Examples from initiatives across Mexico, Colombia and South Africa shed some light on policies that could help reduce the homicide rate across the Global South. Inclusive and holistic policies that include a wide range of societal actors may offer remedies to tackle this crisis.
Living and dying without pain is a very important component of the right to health. Consequently, States have an obligation not only to remove obstacles that prevent patients from obtaining palliative drugs, but also to promote more flexible programs and policies that facilitate access to these medicines.
Certainly one does not need to be a human rights activist to be able to shake someone’s hand. But it’s only a truly caring and grounded advocate who can write a set of policy recommendations and at the same time keep giving hope to the people s/he works with to make sure that all this does not become pointless in the end.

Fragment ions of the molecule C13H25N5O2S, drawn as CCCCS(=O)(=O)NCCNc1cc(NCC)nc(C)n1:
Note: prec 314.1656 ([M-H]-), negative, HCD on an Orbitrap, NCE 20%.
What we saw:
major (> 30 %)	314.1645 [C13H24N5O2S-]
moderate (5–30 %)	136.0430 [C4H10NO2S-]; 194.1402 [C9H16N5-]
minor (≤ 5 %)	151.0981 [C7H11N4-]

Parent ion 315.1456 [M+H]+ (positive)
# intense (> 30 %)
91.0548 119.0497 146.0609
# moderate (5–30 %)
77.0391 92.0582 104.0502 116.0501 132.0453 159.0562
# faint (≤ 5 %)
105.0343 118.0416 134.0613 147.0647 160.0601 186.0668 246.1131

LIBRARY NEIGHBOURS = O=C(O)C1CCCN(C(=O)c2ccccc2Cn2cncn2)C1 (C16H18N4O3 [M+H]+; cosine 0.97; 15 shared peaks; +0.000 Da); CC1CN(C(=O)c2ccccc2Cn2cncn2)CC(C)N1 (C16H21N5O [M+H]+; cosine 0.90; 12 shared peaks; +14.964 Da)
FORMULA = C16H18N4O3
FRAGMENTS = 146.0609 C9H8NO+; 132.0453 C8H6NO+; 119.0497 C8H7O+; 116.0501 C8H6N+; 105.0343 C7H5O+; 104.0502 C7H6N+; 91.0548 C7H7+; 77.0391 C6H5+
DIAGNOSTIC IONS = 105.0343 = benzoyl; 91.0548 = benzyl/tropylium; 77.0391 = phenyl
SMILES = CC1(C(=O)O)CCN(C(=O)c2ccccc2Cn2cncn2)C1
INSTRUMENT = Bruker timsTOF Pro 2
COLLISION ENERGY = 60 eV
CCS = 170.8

Global South countries have an obligation to set pathways to find lost treasures in museums and private collections around the world. Therefore, it is essential that indigenous peoples are taken into account when determining the use and destination of the cultural material that has been expatriated for centuries.
Colombia is undergoing a transitional justice process, in which society wants to know who participated in the internal armed conflict for economic purposes. The recently created Truth Commission must be a space to facilitate this discussion and unveil the role that economic actors played during the war.